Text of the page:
Total Protein Test
Rarely required alone. Forms part of other test profiles such as liver function tests.
A blood taken from a vein
The total protein test is a rough measure of all of the proteins in the plasma portion of your blood. Proteins are important building blocks of all cells and tissues. Total protein measures the combined amount of proteins the two major two classes of which are albumin and immunoglobulin. Albumin is a carrier of many small molecules, but its main purpose is to keep fluid from leaking out of blood vessels, while immunoglobulin proteins are antibodies. To a much lesser extent enzymes and more than 500 other proteins contribute to the total protein.
How is it used?
When is it requested?
What does the test result mean?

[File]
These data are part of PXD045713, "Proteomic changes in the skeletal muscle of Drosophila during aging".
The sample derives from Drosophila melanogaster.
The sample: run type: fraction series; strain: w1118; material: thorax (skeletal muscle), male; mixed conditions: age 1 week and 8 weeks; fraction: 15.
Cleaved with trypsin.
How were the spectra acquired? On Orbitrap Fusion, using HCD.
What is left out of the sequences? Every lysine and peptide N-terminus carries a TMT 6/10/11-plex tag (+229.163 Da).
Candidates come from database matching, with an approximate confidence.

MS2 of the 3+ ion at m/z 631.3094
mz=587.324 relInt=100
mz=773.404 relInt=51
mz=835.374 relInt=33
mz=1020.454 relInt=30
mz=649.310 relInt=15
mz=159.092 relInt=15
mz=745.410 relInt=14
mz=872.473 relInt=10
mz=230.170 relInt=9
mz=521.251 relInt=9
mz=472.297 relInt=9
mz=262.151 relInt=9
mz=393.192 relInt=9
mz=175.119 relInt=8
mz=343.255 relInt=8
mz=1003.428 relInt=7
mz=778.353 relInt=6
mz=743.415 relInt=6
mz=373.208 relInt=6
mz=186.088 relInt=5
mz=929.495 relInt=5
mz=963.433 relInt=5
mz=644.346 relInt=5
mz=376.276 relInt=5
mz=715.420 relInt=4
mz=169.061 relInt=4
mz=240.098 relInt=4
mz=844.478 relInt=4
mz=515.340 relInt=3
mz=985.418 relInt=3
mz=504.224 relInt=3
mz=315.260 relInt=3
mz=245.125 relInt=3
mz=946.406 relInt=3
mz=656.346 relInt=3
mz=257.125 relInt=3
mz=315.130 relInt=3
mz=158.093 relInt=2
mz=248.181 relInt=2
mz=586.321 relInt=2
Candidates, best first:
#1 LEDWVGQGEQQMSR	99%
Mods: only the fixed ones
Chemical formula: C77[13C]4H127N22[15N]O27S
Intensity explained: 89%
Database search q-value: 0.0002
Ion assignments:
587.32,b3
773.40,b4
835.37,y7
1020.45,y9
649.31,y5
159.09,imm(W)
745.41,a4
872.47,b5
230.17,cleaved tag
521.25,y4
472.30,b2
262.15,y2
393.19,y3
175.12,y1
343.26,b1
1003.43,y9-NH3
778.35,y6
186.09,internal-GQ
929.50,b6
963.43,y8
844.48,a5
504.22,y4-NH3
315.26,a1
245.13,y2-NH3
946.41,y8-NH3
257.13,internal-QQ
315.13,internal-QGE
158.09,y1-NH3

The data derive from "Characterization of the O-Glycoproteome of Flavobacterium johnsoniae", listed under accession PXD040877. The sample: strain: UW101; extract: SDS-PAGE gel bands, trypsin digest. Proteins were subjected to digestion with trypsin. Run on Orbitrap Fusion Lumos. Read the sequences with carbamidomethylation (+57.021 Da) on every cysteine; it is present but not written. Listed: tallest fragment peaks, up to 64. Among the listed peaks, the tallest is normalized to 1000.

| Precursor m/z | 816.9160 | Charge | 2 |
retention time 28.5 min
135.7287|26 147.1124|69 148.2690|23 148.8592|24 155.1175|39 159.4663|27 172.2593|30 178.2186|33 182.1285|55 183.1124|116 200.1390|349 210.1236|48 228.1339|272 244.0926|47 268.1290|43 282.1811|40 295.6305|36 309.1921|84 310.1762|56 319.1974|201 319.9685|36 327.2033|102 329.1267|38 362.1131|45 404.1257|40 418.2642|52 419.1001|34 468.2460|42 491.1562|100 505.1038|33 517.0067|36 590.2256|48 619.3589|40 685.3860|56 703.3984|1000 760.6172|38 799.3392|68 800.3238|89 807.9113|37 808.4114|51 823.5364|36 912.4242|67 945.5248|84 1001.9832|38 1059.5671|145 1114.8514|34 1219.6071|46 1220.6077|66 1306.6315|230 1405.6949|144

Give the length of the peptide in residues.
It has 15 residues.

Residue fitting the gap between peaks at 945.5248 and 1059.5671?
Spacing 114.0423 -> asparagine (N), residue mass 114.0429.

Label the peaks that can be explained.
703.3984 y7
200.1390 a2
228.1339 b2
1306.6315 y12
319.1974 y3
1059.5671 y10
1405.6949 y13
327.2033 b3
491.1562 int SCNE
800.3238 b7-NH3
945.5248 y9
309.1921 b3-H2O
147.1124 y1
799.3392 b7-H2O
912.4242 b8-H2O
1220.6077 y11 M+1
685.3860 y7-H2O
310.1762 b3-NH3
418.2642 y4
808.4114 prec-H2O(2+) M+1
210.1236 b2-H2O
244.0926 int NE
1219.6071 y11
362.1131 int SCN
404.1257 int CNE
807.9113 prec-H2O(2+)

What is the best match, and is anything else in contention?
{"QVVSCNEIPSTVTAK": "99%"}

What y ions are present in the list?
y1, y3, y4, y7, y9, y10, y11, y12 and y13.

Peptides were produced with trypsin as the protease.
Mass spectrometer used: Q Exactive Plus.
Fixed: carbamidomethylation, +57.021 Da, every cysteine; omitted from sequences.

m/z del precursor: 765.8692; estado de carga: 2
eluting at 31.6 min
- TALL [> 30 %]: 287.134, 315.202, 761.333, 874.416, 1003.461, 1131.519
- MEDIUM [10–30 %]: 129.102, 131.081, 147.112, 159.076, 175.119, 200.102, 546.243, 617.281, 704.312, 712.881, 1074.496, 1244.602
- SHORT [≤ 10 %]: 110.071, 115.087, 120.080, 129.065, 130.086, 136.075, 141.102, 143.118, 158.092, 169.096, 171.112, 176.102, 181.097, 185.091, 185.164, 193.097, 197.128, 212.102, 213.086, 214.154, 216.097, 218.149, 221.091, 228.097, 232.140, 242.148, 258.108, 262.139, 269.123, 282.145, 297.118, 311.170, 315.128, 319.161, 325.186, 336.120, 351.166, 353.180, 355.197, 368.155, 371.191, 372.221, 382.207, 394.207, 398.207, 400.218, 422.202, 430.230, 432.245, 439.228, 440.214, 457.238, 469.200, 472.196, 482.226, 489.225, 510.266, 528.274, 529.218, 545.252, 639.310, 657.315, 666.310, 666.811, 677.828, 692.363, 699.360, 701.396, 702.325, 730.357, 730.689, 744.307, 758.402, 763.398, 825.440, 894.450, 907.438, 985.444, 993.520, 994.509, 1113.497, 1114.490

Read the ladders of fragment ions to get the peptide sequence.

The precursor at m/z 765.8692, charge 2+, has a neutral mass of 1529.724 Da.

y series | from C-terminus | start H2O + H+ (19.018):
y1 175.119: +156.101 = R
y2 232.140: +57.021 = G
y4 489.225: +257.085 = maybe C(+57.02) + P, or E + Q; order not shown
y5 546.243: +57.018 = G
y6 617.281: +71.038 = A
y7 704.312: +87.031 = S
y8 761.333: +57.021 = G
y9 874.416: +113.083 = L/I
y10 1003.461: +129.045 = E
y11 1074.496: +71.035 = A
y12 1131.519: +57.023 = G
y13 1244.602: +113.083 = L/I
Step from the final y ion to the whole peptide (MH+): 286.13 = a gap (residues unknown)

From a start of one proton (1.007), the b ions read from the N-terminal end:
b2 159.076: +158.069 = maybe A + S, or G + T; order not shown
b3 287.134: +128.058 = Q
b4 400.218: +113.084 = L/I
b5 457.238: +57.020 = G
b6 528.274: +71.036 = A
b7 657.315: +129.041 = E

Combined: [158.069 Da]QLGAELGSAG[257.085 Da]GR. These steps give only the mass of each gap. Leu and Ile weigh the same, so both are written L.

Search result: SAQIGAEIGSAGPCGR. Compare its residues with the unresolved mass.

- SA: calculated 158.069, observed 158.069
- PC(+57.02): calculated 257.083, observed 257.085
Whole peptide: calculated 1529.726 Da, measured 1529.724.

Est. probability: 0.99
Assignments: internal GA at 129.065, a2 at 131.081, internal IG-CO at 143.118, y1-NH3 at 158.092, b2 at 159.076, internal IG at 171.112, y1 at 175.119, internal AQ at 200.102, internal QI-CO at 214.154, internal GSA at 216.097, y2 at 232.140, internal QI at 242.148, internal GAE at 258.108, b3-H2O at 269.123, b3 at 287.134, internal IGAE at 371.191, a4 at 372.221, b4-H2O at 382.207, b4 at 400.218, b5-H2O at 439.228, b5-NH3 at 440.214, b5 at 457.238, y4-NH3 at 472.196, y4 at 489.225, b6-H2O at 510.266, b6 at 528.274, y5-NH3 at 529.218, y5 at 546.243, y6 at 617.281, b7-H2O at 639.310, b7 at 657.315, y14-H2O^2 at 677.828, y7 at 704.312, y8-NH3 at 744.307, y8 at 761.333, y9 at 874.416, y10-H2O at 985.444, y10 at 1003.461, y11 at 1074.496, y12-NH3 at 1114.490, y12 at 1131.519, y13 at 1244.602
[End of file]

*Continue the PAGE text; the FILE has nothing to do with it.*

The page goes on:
Low total protein levels can suggest a liver disorder, a kidney disorder, or a disorder in which protein is not digested or absorbed properly or immunoglobulin not being made (for example in bone marrow failure). More specific tests, such as albumin and liver enzyme blood tests, must be performed to make an accurate diagnosis. High total protein levels can indicate dehydration or some types of cancer, that lead to an accumulation of an abnormal protein (such as immunoglobulin in multiple myeloma).
Is there anything else I should know?
Can I test for protein levels at home?